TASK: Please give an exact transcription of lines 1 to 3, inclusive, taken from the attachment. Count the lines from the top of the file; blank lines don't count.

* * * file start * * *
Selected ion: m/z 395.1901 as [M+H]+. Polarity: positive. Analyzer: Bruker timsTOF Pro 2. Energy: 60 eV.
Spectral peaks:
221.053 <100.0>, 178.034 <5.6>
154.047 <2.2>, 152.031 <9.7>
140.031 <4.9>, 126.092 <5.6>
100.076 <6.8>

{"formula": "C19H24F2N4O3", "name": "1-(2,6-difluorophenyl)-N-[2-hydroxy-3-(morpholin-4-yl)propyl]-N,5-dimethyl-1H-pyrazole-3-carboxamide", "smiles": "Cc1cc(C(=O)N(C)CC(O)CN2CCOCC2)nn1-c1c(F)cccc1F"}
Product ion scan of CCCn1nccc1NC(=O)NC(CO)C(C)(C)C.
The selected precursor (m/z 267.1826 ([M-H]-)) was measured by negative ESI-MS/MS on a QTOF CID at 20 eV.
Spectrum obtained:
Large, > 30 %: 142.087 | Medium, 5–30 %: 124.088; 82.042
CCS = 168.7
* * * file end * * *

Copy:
Selected ion: m/z 395.1901 as [M+H]+. Polarity: positive. Analyzer: Bruker timsTOF Pro 2. Energy: 60 eV.
Spectral peaks:
221.053 <100.0>, 178.034 <5.6>